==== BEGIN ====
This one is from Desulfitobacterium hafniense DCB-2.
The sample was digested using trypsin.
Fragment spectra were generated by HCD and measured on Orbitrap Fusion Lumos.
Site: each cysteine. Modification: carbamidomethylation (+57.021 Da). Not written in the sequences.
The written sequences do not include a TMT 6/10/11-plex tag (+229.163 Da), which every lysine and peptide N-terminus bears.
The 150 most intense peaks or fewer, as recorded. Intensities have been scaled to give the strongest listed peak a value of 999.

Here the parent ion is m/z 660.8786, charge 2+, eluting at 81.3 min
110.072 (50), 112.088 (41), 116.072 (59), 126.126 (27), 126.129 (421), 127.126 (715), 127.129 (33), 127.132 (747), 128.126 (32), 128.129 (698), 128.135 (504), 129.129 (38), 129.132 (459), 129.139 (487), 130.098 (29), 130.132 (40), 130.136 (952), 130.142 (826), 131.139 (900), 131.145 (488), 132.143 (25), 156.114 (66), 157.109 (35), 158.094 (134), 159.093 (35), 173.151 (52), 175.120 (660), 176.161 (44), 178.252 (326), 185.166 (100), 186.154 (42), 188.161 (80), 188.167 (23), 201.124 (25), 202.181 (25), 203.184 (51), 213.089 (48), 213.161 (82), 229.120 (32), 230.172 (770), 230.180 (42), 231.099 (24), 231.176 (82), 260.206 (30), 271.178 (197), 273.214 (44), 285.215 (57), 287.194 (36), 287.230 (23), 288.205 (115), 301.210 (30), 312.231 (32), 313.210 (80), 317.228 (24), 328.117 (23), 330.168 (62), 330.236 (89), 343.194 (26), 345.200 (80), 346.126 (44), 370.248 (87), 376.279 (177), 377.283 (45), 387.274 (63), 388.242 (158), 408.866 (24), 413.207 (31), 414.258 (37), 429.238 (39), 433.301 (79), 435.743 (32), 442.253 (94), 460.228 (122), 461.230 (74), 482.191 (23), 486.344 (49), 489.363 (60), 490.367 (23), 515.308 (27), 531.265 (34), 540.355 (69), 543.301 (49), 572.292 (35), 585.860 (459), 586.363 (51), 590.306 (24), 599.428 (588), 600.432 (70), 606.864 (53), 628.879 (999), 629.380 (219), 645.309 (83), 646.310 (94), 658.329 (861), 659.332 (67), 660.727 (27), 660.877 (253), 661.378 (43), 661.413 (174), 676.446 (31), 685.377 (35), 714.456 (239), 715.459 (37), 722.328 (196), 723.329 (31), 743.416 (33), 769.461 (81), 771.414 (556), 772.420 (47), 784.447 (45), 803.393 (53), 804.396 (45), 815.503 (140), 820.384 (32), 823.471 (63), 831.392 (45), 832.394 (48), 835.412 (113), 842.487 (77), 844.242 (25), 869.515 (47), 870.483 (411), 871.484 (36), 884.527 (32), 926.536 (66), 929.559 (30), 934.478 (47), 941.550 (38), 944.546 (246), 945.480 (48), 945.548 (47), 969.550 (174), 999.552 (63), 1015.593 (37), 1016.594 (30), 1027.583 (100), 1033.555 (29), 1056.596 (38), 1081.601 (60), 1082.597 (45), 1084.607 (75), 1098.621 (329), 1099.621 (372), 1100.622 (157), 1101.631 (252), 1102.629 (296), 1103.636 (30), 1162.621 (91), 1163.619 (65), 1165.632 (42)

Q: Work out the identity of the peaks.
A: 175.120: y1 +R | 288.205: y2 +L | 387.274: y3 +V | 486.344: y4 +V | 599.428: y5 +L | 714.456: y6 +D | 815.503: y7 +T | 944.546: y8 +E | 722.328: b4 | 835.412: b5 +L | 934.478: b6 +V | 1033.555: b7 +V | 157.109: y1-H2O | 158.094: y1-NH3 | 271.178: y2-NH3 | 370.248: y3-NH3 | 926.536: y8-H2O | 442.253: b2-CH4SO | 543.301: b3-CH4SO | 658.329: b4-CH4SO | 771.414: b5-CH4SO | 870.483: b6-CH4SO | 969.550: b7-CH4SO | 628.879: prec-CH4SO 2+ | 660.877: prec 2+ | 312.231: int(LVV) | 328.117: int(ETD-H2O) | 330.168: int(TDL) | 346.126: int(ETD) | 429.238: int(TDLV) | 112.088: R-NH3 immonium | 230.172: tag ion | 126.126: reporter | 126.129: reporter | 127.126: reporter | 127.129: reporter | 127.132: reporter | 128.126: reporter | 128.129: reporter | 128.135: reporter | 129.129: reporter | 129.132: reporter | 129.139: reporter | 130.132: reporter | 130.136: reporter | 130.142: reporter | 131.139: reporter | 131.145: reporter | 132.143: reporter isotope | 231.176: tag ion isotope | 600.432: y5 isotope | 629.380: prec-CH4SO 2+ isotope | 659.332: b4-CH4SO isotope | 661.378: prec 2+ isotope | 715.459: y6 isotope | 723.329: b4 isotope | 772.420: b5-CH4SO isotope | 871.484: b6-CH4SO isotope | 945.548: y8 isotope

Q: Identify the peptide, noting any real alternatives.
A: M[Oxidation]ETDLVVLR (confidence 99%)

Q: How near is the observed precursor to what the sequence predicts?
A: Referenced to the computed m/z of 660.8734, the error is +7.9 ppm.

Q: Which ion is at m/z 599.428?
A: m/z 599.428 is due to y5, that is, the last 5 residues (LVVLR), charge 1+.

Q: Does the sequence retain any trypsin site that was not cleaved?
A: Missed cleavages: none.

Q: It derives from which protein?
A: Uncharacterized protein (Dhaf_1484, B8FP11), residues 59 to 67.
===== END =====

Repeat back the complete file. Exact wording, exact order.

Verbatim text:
This one is from Desulfitobacterium hafniense DCB-2.
The sample was digested using trypsin.
Fragment spectra were generated by HCD and measured on Orbitrap Fusion Lumos.
Site: each cysteine. Modification: carbamidomethylation (+57.021 Da). Not written in the sequences.
The written sequences do not include a TMT 6/10/11-plex tag (+229.163 Da), which every lysine and peptide N-terminus bears.
The 150 most intense peaks or fewer, as recorded. Intensities have been scaled to give the strongest listed peak a value of 999.

Here the parent ion is m/z 660.8786, charge 2+, eluting at 81.3 min
110.072 (50), 112.088 (41), 116.072 (59), 126.126 (27), 126.129 (421), 127.126 (715), 127.129 (33), 127.132 (747), 128.126 (32), 128.129 (698), 128.135 (504), 129.129 (38), 129.132 (459), 129.139 (487), 130.098 (29), 130.132 (40), 130.136 (952), 130.142 (826), 131.139 (900), 131.145 (488), 132.143 (25), 156.114 (66), 157.109 (35), 158.094 (134), 159.093 (35), 173.151 (52), 175.120 (660), 176.161 (44), 178.252 (326), 185.166 (100), 186.154 (42), 188.161 (80), 188.167 (23), 201.124 (25), 202.181 (25), 203.184 (51), 213.089 (48), 213.161 (82), 229.120 (32), 230.172 (770), 230.180 (42), 231.099 (24), 231.176 (82), 260.206 (30), 271.178 (197), 273.214 (44), 285.215 (57), 287.194 (36), 287.230 (23), 288.205 (115), 301.210 (30), 312.231 (32), 313.210 (80), 317.228 (24), 328.117 (23), 330.168 (62), 330.236 (89), 343.194 (26), 345.200 (80), 346.126 (44), 370.248 (87), 376.279 (177), 377.283 (45), 387.274 (63), 388.242 (158), 408.866 (24), 413.207 (31), 414.258 (37), 429.238 (39), 433.301 (79), 435.743 (32), 442.253 (94), 460.228 (122), 461.230 (74), 482.191 (23), 486.344 (49), 489.363 (60), 490.367 (23), 515.308 (27), 531.265 (34), 540.355 (69), 543.301 (49), 572.292 (35), 585.860 (459), 586.363 (51), 590.306 (24), 599.428 (588), 600.432 (70), 606.864 (53), 628.879 (999), 629.380 (219), 645.309 (83), 646.310 (94), 658.329 (861), 659.332 (67), 660.727 (27), 660.877 (253), 661.378 (43), 661.413 (174), 676.446 (31), 685.377 (35), 714.456 (239), 715.459 (37), 722.328 (196), 723.329 (31), 743.416 (33), 769.461 (81), 771.414 (556), 772.420 (47), 784.447 (45), 803.393 (53), 804.396 (45), 815.503 (140), 820.384 (32), 823.471 (63), 831.392 (45), 832.394 (48), 835.412 (113), 842.487 (77), 844.242 (25), 869.515 (47), 870.483 (411), 871.484 (36), 884.527 (32), 926.536 (66), 929.559 (30), 934.478 (47), 941.550 (38), 944.546 (246), 945.480 (48), 945.548 (47), 969.550 (174), 999.552 (63), 1015.593 (37), 1016.594 (30), 1027.583 (100), 1033.555 (29), 1056.596 (38), 1081.601 (60), 1082.597 (45), 1084.607 (75), 1098.621 (329), 1099.621 (372), 1100.622 (157), 1101.631 (252), 1102.629 (296), 1103.636 (30), 1162.621 (91), 1163.619 (65), 1165.632 (42)

Q: Work out the identity of the peaks.
A: 175.120: y1 +R | 288.205: y2 +L | 387.274: y3 +V | 486.344: y4 +V | 599.428: y5 +L | 714.456: y6 +D | 815.503: y7 +T | 944.546: y8 +E | 722.328: b4 | 835.412: b5 +L | 934.478: b6 +V | 1033.555: b7 +V | 157.109: y1-H2O | 158.094: y1-NH3 | 271.178: y2-NH3 | 370.248: y3-NH3 | 926.536: y8-H2O | 442.253: b2-CH4SO | 543.301: b3-CH4SO | 658.329: b4-CH4SO | 771.414: b5-CH4SO | 870.483: b6-CH4SO | 969.550: b7-CH4SO | 628.879: prec-CH4SO 2+ | 660.877: prec 2+ | 312.231: int(LVV) | 328.117: int(ETD-H2O) | 330.168: int(TDL) | 346.126: int(ETD) | 429.238: int(TDLV) | 112.088: R-NH3 immonium | 230.172: tag ion | 126.126: reporter | 126.129: reporter | 127.126: reporter | 127.129: reporter | 127.132: reporter | 128.126: reporter | 128.129: reporter | 128.135: reporter | 129.129: reporter | 129.132: reporter | 129.139: reporter | 130.132: reporter | 130.136: reporter | 130.142: reporter | 131.139: reporter | 131.145: reporter | 132.143: reporter isotope | 231.176: tag ion isotope | 600.432: y5 isotope | 629.380: prec-CH4SO 2+ isotope | 659.332: b4-CH4SO isotope | 661.378: prec 2+ isotope | 715.459: y6 isotope | 723.329: b4 isotope | 772.420: b5-CH4SO isotope | 871.484: b6-CH4SO isotope | 945.548: y8 isotope

Q: Identify the peptide, noting any real alternatives.
A: M[Oxidation]ETDLVVLR (confidence 99%)

Q: How near is the observed precursor to what the sequence predicts?
A: Referenced to the computed m/z of 660.8734, the error is +7.9 ppm.

Q: Which ion is at m/z 599.428?
A: m/z 599.428 is due to y5, that is, the last 5 residues (LVVLR), charge 1+.

Q: Does the sequence retain any trypsin site that was not cleaved?
A: Missed cleavages: none.

Q: It derives from which protein?
A: Uncharacterized protein (Dhaf_1484, B8FP11), residues 59 to 67.